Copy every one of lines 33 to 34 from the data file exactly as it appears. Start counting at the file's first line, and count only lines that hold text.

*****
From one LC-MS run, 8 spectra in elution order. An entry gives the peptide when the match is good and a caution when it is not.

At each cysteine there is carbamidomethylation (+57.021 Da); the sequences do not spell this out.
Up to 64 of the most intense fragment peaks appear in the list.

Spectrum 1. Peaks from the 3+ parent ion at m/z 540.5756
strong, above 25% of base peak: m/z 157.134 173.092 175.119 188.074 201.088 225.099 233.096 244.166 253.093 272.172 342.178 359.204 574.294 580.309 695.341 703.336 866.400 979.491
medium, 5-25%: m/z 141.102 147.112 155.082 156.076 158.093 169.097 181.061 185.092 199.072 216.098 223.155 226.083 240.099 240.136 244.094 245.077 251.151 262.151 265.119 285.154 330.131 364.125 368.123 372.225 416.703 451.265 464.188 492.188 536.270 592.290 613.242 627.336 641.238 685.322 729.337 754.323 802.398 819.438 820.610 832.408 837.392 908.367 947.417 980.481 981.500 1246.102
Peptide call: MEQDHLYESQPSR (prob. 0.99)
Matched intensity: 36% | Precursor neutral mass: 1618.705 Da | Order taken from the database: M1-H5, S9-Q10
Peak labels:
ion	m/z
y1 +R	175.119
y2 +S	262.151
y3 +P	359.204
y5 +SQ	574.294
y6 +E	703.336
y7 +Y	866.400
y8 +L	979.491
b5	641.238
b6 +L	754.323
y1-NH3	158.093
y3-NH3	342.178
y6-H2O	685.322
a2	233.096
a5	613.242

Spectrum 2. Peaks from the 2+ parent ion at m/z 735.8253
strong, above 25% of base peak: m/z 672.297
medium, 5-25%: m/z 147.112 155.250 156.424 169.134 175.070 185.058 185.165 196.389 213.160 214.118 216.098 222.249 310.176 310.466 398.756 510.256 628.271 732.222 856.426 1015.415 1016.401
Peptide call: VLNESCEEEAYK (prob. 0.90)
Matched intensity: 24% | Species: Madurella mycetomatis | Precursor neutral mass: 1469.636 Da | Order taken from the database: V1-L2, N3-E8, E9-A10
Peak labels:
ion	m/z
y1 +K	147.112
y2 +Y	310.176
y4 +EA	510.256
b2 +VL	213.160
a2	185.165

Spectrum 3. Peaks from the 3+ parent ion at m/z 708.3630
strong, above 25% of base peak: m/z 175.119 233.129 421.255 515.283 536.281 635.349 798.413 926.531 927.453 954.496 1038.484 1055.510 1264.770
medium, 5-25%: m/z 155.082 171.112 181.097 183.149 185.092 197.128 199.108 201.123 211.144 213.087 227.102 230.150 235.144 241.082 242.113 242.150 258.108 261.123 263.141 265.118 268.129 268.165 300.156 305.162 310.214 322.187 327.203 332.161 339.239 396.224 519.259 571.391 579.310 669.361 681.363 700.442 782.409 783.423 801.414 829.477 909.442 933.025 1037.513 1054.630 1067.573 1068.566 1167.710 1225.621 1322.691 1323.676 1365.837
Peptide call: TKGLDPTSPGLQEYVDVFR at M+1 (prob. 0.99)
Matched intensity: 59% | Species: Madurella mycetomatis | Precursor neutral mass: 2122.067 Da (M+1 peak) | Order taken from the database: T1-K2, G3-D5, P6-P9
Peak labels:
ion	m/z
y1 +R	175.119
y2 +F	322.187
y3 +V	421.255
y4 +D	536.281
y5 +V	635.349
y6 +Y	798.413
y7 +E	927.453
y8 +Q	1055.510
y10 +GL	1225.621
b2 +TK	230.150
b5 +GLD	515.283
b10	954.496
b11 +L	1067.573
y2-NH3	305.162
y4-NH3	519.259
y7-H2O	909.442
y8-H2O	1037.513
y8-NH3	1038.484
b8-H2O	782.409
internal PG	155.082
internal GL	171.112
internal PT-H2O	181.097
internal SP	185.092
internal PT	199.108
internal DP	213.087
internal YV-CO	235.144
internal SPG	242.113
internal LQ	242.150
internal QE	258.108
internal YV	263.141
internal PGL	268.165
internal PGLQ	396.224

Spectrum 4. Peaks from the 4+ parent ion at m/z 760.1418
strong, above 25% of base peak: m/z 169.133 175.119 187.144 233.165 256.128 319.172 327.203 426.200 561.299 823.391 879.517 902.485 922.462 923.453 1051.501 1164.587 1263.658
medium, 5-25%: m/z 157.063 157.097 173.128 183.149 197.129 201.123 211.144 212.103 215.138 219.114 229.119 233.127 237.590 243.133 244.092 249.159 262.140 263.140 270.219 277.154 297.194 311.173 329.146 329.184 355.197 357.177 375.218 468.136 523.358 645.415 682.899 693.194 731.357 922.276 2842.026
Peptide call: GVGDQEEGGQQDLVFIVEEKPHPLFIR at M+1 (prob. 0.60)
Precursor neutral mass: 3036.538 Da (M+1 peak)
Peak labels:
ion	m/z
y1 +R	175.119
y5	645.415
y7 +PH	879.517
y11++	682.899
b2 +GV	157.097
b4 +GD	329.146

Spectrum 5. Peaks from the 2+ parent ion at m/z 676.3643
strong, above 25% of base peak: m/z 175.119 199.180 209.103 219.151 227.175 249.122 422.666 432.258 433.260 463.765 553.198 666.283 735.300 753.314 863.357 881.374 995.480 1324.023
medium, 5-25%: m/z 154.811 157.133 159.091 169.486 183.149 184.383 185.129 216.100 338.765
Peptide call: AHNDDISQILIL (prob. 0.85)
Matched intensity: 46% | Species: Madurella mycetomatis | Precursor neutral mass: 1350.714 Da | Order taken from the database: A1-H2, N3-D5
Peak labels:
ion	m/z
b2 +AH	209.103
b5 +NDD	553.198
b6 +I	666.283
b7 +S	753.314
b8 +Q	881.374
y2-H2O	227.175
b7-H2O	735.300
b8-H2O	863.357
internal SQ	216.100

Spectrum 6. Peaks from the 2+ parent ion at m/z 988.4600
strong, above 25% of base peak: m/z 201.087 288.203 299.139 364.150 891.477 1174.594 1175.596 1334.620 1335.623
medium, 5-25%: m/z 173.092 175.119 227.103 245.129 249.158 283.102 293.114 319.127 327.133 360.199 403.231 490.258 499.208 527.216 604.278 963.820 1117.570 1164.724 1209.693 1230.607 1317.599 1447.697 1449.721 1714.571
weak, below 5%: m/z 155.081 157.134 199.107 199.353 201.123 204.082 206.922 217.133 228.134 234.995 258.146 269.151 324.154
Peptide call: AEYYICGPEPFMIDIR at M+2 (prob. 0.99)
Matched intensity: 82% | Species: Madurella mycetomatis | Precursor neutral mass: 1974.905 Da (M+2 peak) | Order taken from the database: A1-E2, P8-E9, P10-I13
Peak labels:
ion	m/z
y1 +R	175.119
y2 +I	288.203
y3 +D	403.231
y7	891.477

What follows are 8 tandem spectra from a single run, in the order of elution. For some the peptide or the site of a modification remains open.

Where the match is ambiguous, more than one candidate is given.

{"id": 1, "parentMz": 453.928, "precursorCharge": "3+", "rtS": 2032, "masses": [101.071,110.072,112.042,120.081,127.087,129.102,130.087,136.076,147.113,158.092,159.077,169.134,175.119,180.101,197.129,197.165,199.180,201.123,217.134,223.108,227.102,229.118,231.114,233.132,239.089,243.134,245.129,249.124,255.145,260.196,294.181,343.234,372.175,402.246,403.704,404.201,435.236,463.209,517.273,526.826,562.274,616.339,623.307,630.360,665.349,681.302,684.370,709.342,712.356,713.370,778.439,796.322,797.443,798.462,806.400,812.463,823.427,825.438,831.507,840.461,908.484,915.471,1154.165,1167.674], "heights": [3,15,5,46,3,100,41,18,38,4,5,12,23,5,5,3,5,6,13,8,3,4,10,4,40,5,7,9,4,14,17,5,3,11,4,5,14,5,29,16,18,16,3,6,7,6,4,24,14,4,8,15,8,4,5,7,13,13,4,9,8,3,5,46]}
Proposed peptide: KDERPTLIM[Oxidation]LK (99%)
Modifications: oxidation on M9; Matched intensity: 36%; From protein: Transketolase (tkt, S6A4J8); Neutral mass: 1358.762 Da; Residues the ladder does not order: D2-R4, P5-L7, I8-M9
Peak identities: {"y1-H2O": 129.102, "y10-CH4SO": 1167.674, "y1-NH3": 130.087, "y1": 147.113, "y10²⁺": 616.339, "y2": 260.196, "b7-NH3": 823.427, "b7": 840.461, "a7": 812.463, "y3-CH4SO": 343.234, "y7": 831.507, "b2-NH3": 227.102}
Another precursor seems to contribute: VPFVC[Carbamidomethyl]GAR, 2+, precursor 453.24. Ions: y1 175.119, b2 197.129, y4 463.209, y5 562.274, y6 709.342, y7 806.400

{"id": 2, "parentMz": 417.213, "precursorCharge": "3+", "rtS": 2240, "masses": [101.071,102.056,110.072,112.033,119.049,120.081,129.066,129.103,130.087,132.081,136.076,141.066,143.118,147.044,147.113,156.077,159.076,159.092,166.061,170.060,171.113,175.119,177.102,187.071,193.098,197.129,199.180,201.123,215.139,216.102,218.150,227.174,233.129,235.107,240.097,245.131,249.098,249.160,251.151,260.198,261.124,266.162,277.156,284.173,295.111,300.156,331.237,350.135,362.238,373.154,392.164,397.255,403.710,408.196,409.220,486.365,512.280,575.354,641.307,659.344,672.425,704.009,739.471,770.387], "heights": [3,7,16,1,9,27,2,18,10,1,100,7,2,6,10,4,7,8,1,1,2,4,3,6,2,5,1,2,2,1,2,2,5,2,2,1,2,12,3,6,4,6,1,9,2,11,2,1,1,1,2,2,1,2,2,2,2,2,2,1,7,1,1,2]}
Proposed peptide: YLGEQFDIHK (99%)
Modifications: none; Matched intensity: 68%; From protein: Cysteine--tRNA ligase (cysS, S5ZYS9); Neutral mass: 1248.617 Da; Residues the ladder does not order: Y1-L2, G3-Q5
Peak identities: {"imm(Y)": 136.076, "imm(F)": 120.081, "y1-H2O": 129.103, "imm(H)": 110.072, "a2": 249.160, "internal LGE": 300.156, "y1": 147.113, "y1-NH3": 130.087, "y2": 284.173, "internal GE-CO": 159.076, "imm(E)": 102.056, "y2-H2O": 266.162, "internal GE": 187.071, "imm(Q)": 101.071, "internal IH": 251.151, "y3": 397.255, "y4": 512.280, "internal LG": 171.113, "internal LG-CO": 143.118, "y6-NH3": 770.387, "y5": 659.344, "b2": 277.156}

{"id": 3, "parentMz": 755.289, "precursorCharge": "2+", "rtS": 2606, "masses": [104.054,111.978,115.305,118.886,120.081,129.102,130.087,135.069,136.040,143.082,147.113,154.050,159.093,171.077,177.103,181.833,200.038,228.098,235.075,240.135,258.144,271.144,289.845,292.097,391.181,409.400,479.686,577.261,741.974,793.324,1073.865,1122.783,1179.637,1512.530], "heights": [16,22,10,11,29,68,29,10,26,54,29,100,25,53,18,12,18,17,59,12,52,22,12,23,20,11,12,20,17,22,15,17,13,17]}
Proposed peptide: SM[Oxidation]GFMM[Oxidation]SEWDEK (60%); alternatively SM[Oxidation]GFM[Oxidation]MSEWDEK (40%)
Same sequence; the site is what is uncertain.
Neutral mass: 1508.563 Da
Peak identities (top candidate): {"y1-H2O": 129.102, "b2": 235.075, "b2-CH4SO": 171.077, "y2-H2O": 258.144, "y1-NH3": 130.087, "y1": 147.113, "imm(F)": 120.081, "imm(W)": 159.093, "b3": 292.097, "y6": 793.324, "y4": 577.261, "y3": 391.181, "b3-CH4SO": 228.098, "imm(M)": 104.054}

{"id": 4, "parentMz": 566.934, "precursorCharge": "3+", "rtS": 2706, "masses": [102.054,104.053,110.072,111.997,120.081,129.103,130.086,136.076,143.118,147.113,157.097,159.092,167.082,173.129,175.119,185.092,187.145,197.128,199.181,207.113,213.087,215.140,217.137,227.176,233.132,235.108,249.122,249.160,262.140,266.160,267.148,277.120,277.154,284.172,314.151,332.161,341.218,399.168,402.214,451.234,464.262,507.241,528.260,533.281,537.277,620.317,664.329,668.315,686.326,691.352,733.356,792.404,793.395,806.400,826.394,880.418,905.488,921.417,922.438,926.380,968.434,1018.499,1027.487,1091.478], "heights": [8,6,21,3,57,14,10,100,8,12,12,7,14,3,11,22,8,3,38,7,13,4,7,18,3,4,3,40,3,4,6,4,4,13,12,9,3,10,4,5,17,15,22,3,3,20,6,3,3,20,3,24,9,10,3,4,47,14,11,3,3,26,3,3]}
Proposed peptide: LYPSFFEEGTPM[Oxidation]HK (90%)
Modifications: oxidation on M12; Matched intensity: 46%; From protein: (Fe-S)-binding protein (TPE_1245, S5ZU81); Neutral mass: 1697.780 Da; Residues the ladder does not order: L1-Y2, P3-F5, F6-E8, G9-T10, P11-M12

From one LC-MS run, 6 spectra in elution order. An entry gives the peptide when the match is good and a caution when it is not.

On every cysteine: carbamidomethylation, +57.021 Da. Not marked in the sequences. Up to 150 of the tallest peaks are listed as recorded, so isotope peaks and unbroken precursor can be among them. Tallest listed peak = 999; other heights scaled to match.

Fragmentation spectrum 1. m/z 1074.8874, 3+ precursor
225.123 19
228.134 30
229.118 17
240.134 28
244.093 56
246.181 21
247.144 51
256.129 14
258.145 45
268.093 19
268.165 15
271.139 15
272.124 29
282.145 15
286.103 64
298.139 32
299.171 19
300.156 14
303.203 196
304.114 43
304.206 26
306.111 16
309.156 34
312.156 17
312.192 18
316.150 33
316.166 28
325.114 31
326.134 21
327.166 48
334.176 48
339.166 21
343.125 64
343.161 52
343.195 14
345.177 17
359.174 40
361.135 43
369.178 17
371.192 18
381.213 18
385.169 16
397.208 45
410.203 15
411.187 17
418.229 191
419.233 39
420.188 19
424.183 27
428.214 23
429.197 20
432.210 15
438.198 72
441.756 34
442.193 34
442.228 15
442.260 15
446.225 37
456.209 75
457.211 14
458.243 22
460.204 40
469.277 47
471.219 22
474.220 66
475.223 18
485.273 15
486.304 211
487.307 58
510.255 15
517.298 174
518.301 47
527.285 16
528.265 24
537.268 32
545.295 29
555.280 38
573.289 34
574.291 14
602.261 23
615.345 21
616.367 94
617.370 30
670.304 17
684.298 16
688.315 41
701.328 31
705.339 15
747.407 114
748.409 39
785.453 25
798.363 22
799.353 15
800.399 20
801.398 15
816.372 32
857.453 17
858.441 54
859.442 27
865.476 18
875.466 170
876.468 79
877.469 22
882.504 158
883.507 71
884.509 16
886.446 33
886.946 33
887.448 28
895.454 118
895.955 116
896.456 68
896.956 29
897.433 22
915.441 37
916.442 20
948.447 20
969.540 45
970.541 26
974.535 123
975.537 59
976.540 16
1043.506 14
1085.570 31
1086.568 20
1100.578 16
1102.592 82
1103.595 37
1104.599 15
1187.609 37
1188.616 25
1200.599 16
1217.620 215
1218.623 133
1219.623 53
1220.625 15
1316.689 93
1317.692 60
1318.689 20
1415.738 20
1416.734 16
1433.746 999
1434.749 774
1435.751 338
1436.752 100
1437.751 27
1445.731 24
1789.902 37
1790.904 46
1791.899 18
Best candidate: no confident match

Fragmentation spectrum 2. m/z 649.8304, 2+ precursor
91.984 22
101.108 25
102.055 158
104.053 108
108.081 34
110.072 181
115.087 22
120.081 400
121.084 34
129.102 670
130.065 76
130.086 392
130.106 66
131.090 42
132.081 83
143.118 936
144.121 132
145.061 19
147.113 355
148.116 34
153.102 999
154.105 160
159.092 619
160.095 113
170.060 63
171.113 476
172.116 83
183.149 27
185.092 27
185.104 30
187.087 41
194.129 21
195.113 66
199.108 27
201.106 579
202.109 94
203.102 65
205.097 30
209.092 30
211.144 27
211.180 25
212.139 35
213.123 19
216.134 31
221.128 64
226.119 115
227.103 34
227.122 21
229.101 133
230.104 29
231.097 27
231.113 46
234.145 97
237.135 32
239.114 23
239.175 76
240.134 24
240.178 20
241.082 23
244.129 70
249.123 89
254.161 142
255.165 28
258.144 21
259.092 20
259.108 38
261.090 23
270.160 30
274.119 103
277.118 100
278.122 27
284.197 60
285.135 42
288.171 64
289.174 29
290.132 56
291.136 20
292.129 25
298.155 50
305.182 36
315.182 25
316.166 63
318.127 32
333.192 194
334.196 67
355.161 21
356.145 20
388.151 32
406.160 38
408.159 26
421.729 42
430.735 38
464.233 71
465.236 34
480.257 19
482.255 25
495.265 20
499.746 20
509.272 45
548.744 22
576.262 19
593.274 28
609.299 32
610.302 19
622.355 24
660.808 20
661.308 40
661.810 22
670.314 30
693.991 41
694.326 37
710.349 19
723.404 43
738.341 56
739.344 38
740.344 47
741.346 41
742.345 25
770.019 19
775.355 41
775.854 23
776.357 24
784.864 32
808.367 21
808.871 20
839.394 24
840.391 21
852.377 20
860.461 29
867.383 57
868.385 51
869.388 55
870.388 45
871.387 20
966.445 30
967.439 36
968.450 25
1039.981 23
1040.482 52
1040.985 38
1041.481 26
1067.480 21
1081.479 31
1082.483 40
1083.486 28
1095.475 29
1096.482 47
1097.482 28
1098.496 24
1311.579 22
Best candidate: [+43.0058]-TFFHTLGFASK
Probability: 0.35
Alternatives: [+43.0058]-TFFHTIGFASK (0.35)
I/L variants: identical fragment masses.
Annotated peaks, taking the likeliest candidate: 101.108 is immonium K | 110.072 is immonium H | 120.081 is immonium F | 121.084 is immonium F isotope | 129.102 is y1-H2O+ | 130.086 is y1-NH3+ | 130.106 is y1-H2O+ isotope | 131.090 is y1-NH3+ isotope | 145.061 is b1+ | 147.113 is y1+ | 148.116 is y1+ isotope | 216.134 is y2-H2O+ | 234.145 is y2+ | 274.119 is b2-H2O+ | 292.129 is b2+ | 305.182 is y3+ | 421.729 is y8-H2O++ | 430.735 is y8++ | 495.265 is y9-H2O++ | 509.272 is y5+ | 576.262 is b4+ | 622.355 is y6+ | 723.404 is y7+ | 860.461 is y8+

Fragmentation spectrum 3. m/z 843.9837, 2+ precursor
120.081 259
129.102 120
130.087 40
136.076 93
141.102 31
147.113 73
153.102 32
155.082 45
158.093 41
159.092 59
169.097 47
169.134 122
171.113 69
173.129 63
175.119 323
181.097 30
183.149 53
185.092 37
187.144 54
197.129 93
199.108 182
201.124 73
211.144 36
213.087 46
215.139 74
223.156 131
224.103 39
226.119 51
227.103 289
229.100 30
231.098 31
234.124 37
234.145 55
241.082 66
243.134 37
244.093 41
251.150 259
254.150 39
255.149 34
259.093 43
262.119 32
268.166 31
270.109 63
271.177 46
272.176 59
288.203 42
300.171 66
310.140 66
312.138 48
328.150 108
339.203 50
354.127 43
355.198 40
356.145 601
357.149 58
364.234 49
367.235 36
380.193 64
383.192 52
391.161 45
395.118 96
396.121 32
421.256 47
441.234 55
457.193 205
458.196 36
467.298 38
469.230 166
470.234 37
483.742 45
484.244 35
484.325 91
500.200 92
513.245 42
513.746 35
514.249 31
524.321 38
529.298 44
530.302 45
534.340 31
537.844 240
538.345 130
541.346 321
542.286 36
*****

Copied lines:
y2 +Y	310.176
y4 +EA	510.256